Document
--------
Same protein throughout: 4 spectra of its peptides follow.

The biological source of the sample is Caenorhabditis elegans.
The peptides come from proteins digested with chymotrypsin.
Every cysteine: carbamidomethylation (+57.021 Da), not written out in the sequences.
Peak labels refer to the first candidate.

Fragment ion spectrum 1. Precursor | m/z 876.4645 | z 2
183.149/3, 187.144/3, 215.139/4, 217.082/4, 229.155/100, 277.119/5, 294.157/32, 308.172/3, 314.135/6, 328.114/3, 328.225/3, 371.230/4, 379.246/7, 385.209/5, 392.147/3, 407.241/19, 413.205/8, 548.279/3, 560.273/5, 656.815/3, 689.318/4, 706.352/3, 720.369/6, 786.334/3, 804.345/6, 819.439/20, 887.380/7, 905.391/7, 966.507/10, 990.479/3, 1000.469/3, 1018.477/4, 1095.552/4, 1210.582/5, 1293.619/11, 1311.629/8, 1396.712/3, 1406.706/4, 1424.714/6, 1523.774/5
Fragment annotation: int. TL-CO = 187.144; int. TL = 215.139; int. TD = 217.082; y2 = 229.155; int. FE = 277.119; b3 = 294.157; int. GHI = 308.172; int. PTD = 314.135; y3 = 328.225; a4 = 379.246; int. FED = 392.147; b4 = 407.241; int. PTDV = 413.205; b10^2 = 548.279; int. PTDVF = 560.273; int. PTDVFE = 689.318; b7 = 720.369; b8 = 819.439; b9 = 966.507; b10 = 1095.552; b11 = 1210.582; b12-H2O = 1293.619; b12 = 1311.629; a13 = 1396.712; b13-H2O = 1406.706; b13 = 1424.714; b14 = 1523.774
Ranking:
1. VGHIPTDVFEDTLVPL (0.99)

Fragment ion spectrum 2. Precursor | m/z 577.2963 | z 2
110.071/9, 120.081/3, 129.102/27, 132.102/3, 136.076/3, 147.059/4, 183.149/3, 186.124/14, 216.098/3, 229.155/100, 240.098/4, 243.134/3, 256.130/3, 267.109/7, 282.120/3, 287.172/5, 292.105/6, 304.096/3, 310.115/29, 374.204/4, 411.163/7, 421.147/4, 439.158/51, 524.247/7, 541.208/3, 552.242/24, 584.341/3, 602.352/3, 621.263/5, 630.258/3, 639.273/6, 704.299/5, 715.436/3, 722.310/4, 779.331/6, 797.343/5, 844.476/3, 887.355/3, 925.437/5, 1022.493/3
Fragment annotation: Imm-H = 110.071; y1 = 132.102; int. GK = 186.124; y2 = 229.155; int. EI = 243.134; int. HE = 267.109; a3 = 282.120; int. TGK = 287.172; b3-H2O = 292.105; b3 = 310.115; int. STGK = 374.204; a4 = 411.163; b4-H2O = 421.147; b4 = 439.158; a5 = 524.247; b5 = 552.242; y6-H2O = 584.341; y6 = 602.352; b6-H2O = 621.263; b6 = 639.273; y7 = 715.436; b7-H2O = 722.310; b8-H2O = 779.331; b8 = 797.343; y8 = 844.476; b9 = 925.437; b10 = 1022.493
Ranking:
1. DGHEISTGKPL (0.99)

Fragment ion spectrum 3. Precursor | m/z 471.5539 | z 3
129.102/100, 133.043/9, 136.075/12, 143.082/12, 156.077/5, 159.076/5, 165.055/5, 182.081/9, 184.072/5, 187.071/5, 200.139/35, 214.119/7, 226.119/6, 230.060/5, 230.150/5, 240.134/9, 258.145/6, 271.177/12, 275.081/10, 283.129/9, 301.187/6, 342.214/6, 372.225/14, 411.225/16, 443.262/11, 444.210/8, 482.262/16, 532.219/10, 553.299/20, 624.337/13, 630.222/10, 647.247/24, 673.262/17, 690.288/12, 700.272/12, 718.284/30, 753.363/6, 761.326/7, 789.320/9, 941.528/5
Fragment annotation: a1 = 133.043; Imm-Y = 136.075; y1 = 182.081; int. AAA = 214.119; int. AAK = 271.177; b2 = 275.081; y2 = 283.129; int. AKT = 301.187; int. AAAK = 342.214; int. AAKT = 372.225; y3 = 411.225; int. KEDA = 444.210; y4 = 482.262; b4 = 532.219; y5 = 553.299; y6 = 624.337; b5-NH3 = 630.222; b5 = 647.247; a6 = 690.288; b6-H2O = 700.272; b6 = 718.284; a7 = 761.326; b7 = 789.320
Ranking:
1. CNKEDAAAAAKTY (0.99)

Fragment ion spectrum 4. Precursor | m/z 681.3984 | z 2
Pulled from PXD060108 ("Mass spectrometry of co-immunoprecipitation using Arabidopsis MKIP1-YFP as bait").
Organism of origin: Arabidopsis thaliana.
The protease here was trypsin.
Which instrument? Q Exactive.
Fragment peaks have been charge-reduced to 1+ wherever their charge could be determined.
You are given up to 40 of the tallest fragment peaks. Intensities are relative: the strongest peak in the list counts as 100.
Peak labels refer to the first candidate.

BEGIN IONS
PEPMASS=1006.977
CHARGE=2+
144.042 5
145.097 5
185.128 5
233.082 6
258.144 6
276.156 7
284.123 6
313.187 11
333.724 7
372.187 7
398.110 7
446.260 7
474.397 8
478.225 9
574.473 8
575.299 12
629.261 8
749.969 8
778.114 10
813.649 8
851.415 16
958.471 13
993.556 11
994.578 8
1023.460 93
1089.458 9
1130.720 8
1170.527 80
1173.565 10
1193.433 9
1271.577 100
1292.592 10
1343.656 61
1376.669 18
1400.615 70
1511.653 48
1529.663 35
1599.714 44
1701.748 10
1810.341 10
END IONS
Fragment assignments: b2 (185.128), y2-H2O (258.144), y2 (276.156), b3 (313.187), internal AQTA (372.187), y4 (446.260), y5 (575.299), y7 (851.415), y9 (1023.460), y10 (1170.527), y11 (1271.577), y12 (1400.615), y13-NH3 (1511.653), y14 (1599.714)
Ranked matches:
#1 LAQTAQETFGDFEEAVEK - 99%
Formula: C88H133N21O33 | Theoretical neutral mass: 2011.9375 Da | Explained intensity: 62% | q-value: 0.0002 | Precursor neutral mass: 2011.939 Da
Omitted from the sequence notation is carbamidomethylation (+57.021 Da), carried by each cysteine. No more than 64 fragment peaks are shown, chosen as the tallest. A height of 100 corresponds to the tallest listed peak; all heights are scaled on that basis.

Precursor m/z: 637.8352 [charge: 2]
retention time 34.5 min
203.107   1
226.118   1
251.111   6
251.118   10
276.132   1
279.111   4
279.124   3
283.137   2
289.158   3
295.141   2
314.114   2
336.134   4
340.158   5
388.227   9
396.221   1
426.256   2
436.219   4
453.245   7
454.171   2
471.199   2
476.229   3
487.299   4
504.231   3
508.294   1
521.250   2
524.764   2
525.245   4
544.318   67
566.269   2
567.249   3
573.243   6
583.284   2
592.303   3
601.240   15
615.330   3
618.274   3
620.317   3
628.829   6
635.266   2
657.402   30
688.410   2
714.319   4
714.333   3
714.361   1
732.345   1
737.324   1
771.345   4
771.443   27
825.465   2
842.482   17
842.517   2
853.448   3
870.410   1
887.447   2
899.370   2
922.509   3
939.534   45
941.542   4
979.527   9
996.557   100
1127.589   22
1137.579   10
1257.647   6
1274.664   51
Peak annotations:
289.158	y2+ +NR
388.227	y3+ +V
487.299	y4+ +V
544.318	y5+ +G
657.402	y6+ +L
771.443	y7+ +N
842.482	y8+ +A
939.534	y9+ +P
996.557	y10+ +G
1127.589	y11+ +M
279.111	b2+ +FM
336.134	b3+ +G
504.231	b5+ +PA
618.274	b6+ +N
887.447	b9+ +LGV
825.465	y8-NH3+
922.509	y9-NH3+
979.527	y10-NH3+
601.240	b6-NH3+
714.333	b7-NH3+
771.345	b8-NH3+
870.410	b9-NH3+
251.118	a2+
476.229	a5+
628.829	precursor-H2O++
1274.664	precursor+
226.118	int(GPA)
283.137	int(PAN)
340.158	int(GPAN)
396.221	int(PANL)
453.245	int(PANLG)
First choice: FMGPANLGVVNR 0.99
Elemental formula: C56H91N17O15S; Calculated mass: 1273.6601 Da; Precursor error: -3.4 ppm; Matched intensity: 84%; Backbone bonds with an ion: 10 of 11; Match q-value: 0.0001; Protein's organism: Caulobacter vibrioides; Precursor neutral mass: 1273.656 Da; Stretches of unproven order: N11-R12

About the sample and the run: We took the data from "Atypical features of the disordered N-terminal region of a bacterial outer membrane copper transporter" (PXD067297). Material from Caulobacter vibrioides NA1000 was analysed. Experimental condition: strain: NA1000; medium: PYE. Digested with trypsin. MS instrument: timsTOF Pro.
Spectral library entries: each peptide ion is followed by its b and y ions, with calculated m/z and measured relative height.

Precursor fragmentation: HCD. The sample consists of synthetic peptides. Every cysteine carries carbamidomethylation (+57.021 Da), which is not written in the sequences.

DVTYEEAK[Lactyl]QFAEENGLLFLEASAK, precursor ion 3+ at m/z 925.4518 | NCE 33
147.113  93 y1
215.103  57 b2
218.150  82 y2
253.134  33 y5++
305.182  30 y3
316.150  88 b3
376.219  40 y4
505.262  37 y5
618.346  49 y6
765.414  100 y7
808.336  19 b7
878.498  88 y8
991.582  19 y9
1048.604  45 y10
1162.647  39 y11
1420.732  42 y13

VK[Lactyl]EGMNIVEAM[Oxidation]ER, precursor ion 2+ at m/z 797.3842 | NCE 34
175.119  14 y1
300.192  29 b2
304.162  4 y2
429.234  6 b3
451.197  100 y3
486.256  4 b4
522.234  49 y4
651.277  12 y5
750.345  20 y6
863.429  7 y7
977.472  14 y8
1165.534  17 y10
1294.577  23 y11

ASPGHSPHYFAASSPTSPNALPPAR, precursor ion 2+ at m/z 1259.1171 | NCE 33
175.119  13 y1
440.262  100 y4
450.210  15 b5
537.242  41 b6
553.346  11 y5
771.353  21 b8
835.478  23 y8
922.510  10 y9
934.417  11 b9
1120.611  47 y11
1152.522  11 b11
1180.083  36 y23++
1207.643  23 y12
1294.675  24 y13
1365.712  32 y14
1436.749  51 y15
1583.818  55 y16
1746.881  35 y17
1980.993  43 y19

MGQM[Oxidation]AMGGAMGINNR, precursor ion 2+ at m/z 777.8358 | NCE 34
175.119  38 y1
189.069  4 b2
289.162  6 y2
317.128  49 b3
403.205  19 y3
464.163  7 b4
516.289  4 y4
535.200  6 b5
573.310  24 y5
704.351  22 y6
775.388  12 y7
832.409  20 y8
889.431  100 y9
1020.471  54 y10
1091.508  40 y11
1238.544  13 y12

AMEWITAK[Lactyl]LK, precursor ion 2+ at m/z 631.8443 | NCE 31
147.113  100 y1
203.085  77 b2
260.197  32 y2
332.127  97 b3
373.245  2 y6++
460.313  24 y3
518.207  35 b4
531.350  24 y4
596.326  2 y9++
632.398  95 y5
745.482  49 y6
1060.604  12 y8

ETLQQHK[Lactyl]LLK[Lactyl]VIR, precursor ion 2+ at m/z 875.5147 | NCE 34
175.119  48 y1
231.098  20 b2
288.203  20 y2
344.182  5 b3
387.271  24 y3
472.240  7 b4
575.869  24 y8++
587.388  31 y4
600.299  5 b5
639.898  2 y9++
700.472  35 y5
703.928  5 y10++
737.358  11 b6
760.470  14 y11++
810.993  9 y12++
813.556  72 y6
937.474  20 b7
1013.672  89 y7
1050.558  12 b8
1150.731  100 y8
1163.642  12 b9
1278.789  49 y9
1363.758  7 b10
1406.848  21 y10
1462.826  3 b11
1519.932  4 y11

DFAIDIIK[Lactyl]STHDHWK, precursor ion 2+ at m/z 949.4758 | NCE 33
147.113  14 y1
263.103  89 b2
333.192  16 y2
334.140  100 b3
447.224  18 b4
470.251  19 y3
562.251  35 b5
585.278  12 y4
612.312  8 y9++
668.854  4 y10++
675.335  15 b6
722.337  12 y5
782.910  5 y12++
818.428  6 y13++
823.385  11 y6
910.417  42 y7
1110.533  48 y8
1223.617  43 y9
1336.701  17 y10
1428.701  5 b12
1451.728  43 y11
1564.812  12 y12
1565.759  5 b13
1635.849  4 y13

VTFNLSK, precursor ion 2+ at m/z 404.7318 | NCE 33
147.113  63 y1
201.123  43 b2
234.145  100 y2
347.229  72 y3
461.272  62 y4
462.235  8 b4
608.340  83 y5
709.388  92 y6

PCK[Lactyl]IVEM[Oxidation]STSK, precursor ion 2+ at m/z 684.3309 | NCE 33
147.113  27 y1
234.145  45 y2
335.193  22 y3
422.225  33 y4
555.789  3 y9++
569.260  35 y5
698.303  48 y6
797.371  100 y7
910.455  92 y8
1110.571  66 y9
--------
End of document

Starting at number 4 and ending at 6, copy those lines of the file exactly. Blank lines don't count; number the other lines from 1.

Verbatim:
Every cysteine: carbamidomethylation (+57.021 Da), not written out in the sequences.
Peak labels refer to the first candidate.

Fragment ion spectrum 1. Precursor | m/z 876.4645 | z 2